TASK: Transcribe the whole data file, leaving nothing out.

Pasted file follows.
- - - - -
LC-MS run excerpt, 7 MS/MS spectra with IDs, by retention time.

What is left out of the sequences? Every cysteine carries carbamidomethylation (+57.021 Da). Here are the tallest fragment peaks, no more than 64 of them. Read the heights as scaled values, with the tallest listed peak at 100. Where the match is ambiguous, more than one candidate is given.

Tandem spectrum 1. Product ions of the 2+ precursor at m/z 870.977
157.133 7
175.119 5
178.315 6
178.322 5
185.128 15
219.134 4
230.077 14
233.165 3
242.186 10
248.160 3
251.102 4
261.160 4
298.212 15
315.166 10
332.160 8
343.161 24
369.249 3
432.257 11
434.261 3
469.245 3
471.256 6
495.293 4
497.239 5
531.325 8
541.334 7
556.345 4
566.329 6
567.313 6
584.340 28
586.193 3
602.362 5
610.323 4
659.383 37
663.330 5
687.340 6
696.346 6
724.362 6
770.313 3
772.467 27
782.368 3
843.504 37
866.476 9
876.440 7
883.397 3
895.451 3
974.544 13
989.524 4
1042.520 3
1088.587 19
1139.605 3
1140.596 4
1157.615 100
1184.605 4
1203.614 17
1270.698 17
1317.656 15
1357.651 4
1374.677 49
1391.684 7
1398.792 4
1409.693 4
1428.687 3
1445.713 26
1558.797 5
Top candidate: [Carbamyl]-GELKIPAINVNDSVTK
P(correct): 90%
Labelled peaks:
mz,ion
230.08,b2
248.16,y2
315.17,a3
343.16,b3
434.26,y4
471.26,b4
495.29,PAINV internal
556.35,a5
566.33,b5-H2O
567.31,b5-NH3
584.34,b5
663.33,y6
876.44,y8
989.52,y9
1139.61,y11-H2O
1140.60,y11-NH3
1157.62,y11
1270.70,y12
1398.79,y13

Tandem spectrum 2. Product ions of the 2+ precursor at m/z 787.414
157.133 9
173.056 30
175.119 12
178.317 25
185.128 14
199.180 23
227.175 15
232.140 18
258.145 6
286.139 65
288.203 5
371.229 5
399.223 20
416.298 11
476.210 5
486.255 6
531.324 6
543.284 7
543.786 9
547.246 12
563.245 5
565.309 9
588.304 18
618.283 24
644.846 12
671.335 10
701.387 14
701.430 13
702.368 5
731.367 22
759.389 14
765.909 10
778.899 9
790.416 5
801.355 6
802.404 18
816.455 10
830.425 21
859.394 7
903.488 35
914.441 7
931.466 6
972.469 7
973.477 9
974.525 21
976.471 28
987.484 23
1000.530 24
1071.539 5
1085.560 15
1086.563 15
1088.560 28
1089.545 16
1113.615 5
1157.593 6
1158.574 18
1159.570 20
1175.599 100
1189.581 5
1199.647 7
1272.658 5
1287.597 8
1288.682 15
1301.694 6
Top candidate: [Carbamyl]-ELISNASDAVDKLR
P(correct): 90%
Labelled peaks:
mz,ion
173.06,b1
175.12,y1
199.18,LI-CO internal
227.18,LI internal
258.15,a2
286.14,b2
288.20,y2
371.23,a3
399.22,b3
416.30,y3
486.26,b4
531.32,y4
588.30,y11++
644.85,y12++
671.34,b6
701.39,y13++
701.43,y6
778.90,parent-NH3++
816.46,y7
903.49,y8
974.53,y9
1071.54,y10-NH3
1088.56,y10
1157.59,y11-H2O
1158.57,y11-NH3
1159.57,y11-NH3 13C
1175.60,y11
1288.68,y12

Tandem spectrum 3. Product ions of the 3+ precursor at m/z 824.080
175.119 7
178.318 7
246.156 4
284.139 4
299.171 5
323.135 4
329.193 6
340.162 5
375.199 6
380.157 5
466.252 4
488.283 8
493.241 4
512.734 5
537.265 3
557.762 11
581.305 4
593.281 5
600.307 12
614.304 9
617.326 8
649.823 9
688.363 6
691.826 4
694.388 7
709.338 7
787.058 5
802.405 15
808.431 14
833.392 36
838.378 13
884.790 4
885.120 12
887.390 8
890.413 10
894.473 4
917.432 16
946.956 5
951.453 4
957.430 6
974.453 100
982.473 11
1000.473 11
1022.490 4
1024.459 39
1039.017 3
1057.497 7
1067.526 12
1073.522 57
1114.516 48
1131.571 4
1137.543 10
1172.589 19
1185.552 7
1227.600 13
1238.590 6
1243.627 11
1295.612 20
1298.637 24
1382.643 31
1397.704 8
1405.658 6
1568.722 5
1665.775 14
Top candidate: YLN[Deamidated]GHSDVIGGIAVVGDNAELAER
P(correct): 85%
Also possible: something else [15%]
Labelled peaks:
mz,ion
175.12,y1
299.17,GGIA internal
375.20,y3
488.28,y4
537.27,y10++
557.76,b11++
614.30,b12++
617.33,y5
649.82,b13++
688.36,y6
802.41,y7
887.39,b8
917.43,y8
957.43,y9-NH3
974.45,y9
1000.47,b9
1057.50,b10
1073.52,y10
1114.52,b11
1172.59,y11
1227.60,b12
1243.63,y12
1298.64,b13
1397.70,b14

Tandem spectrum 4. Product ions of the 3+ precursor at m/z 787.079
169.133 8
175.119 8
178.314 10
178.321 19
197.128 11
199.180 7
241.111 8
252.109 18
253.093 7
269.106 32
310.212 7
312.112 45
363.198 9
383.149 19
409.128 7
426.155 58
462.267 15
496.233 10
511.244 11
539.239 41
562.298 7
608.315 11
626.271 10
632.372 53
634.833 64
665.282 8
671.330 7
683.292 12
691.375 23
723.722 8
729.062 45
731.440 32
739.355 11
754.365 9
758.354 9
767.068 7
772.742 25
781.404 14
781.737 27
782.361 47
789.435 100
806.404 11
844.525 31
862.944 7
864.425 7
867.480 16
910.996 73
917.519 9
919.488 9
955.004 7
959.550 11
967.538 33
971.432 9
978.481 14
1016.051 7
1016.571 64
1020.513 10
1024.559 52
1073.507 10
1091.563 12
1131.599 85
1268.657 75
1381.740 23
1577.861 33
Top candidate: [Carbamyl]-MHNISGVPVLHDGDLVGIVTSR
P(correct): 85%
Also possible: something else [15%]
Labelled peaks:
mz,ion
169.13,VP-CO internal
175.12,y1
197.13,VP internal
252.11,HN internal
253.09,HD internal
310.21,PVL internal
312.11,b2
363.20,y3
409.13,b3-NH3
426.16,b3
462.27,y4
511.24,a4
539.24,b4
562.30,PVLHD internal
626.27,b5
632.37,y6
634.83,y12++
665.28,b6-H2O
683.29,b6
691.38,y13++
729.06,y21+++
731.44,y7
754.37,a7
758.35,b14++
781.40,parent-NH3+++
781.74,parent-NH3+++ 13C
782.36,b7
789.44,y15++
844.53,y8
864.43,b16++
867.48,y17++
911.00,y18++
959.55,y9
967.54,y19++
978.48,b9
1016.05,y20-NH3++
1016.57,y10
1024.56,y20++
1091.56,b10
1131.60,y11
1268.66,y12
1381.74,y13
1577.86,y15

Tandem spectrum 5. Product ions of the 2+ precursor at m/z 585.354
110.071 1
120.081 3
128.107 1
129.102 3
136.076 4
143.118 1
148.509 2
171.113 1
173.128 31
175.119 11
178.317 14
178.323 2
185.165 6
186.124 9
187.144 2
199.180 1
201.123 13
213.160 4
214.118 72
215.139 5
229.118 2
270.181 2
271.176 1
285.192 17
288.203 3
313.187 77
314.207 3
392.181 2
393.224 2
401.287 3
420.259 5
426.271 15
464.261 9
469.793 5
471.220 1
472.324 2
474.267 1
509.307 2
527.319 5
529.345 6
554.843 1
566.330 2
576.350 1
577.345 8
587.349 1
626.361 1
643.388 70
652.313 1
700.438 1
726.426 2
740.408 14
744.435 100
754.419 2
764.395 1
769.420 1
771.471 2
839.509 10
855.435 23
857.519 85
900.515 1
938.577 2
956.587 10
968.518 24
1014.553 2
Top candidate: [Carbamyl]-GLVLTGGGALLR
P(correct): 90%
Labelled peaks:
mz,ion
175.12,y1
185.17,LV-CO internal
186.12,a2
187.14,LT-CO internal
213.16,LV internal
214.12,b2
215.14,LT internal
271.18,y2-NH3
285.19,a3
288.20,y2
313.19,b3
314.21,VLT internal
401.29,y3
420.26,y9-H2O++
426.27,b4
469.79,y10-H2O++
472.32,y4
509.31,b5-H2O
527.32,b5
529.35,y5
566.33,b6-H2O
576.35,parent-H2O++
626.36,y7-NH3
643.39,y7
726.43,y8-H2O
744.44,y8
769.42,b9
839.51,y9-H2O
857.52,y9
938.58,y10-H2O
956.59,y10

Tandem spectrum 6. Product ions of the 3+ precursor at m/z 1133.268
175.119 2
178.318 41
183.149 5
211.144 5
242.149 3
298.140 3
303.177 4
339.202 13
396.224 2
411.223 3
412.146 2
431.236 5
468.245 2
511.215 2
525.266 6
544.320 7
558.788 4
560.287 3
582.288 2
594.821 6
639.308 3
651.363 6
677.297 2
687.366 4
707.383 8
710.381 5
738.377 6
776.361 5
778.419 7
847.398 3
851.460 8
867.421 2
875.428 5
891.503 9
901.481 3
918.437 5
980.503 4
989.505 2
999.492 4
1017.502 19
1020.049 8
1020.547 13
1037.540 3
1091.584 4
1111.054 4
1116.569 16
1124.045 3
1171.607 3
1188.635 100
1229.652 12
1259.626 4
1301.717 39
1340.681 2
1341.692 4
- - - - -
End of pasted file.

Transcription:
LC-MS run excerpt, 7 MS/MS spectra with IDs, by retention time.

What is left out of the sequences? Every cysteine carries carbamidomethylation (+57.021 Da). Here are the tallest fragment peaks, no more than 64 of them. Read the heights as scaled values, with the tallest listed peak at 100. Where the match is ambiguous, more than one candidate is given.

Tandem spectrum 1. Product ions of the 2+ precursor at m/z 870.977
157.133 7
175.119 5
178.315 6
178.322 5
185.128 15
219.134 4
230.077 14
233.165 3
242.186 10
248.160 3
251.102 4
261.160 4
298.212 15
315.166 10
332.160 8
343.161 24
369.249 3
432.257 11
434.261 3
469.245 3
471.256 6
495.293 4
497.239 5
531.325 8
541.334 7
556.345 4
566.329 6
567.313 6
584.340 28
586.193 3
602.362 5
610.323 4
659.383 37
663.330 5
687.340 6
696.346 6
724.362 6
770.313 3
772.467 27
782.368 3
843.504 37
866.476 9
876.440 7
883.397 3
895.451 3
974.544 13
989.524 4
1042.520 3
1088.587 19
1139.605 3
1140.596 4
1157.615 100
1184.605 4
1203.614 17
1270.698 17
1317.656 15
1357.651 4
1374.677 49
1391.684 7
1398.792 4
1409.693 4
1428.687 3
1445.713 26
1558.797 5
Top candidate: [Carbamyl]-GELKIPAINVNDSVTK
P(correct): 90%
Labelled peaks:
mz,ion
230.08,b2
248.16,y2
315.17,a3
343.16,b3
434.26,y4
471.26,b4
495.29,PAINV internal
556.35,a5
566.33,b5-H2O
567.31,b5-NH3
584.34,b5
663.33,y6
876.44,y8
989.52,y9
1139.61,y11-H2O
1140.60,y11-NH3
1157.62,y11
1270.70,y12
1398.79,y13

Tandem spectrum 2. Product ions of the 2+ precursor at m/z 787.414
157.133 9
173.056 30
175.119 12
178.317 25
185.128 14
199.180 23
227.175 15
232.140 18
258.145 6
286.139 65
288.203 5
371.229 5
399.223 20
416.298 11
476.210 5
486.255 6
531.324 6
543.284 7
543.786 9
547.246 12
563.245 5
565.309 9
588.304 18
618.283 24
644.846 12
671.335 10
701.387 14
701.430 13
702.368 5
731.367 22
759.389 14
765.909 10
778.899 9
790.416 5
801.355 6
802.404 18
816.455 10
830.425 21
859.394 7
903.488 35
914.441 7
931.466 6
972.469 7
973.477 9
974.525 21
976.471 28
987.484 23
1000.530 24
1071.539 5
1085.560 15
1086.563 15
1088.560 28
1089.545 16
1113.615 5
1157.593 6
1158.574 18
1159.570 20
1175.599 100
1189.581 5
1199.647 7
1272.658 5
1287.597 8
1288.682 15
1301.694 6
Top candidate: [Carbamyl]-ELISNASDAVDKLR
P(correct): 90%
Labelled peaks:
mz,ion
173.06,b1
175.12,y1
199.18,LI-CO internal
227.18,LI internal
258.15,a2
286.14,b2
288.20,y2
371.23,a3
399.22,b3
416.30,y3
486.26,b4
531.32,y4
588.30,y11++
644.85,y12++
671.34,b6
701.39,y13++
701.43,y6
778.90,parent-NH3++
816.46,y7
903.49,y8
974.53,y9
1071.54,y10-NH3
1088.56,y10
1157.59,y11-H2O
1158.57,y11-NH3
1159.57,y11-NH3 13C
1175.60,y11
1288.68,y12

Tandem spectrum 3. Product ions of the 3+ precursor at m/z 824.080
175.119 7
178.318 7
246.156 4
284.139 4
299.171 5
323.135 4
329.193 6
340.162 5
375.199 6
380.157 5
466.252 4
488.283 8
493.241 4
512.734 5
537.265 3
557.762 11
581.305 4
593.281 5
600.307 12
614.304 9
617.326 8
649.823 9
688.363 6
691.826 4
694.388 7
709.338 7
787.058 5
802.405 15
808.431 14
833.392 36
838.378 13
884.790 4
885.120 12
887.390 8
890.413 10
894.473 4
917.432 16
946.956 5
951.453 4
957.430 6
974.453 100
982.473 11
1000.473 11
1022.490 4
1024.459 39
1039.017 3
1057.497 7
1067.526 12
1073.522 57
1114.516 48
1131.571 4
1137.543 10
1172.589 19
1185.552 7
1227.600 13
1238.590 6
1243.627 11
1295.612 20
1298.637 24
1382.643 31
1397.704 8
1405.658 6
1568.722 5
1665.775 14
Top candidate: YLN[Deamidated]GHSDVIGGIAVVGDNAELAER
P(correct): 85%
Also possible: something else [15%]
Labelled peaks:
mz,ion
175.12,y1
299.17,GGIA internal
375.20,y3
488.28,y4
537.27,y10++
557.76,b11++
614.30,b12++
617.33,y5
649.82,b13++
688.36,y6
802.41,y7
887.39,b8
917.43,y8
957.43,y9-NH3
974.45,y9
1000.47,b9
1057.50,b10
1073.52,y10
1114.52,b11
1172.59,y11
1227.60,b12
1243.63,y12
1298.64,b13
1397.70,b14

Tandem spectrum 4. Product ions of the 3+ precursor at m/z 787.079
169.133 8
175.119 8
178.314 10
178.321 19
197.128 11
199.180 7
241.111 8
252.109 18
253.093 7
269.106 32
310.212 7
312.112 45
363.198 9
383.149 19
409.128 7
426.155 58
462.267 15
496.233 10
511.244 11
539.239 41
562.298 7
608.315 11
626.271 10
632.372 53
634.833 64
665.282 8
671.330 7
683.292 12
691.375 23
723.722 8
729.062 45
731.440 32
739.355 11
754.365 9
758.354 9
767.068 7
772.742 25
781.404 14
781.737 27
782.361 47
789.435 100
806.404 11
844.525 31
862.944 7
864.425 7
867.480 16
910.996 73
917.519 9
919.488 9
955.004 7
959.550 11
967.538 33
971.432 9
978.481 14
1016.051 7
1016.571 64
1020.513 10
1024.559 52
1073.507 10
1091.563 12
1131.599 85
1268.657 75
1381.740 23
1577.861 33
Top candidate: [Carbamyl]-MHNISGVPVLHDGDLVGIVTSR
P(correct): 85%
Also possible: something else [15%]
Labelled peaks:
mz,ion
169.13,VP-CO internal
175.12,y1
197.13,VP internal
252.11,HN internal
253.09,HD internal
310.21,PVL internal
312.11,b2
363.20,y3
409.13,b3-NH3
426.16,b3
462.27,y4
511.24,a4
539.24,b4
562.30,PVLHD internal
626.27,b5
632.37,y6
634.83,y12++
665.28,b6-H2O
683.29,b6
691.38,y13++
729.06,y21+++
731.44,y7
754.37,a7
758.35,b14++
781.40,parent-NH3+++
781.74,parent-NH3+++ 13C
782.36,b7
789.44,y15++
844.53,y8
864.43,b16++
867.48,y17++
911.00,y18++
959.55,y9
967.54,y19++
978.48,b9
1016.05,y20-NH3++
1016.57,y10
1024.56,y20++
1091.56,b10
1131.60,y11
1268.66,y12
1381.74,y13
1577.86,y15

Tandem spectrum 5. Product ions of the 2+ precursor at m/z 585.354
110.071 1
120.081 3
128.107 1
129.102 3
136.076 4
143.118 1
148.509 2
171.113 1
173.128 31
175.119 11
178.317 14
178.323 2
185.165 6
186.124 9
187.144 2
199.180 1
201.123 13
213.160 4
214.118 72
215.139 5
229.118 2
270.181 2
271.176 1
285.192 17
288.203 3
313.187 77
314.207 3
392.181 2
393.224 2
401.287 3
420.259 5
426.271 15
464.261 9
469.793 5
471.220 1
472.324 2
474.267 1
509.307 2
527.319 5
529.345 6
554.843 1
566.330 2
576.350 1
577.345 8
587.349 1
626.361 1
643.388 70
652.313 1
700.438 1
726.426 2
740.408 14
744.435 100
754.419 2
764.395 1
769.420 1
771.471 2
839.509 10
855.435 23
857.519 85
900.515 1
938.577 2
956.587 10
968.518 24
1014.553 2
Top candidate: [Carbamyl]-GLVLTGGGALLR
P(correct): 90%
Labelled peaks:
mz,ion
175.12,y1
185.17,LV-CO internal
186.12,a2
187.14,LT-CO internal
213.16,LV internal
214.12,b2
215.14,LT internal
271.18,y2-NH3
285.19,a3
288.20,y2
313.19,b3
314.21,VLT internal
401.29,y3
420.26,y9-H2O++
426.27,b4
469.79,y10-H2O++
472.32,y4
509.31,b5-H2O
527.32,b5
529.35,y5
566.33,b6-H2O
576.35,parent-H2O++
626.36,y7-NH3
643.39,y7
726.43,y8-H2O
744.44,y8
769.42,b9
839.51,y9-H2O
857.52,y9
938.58,y10-H2O
956.59,y10

Tandem spectrum 6. Product ions of the 3+ precursor at m/z 1133.268
175.119 2
178.318 41
183.149 5
211.144 5
242.149 3
298.140 3
303.177 4
339.202 13
396.224 2
411.223 3
412.146 2
431.236 5
468.245 2
511.215 2
525.266 6
544.320 7
558.788 4
560.287 3
582.288 2
594.821 6
639.308 3
651.363 6
677.297 2
687.366 4
707.383 8
710.381 5
738.377 6
776.361 5
778.419 7
847.398 3
851.460 8
867.421 2
875.428 5
891.503 9
901.481 3
918.437 5
980.503 4
989.505 2
999.492 4
1017.502 19
1020.049 8
1020.547 13
1037.540 3
1091.584 4
1111.054 4
1116.569 16
1124.045 3
1171.607 3
1188.635 100
1229.652 12
1259.626 4
1301.717 39
1340.681 2
1341.692 4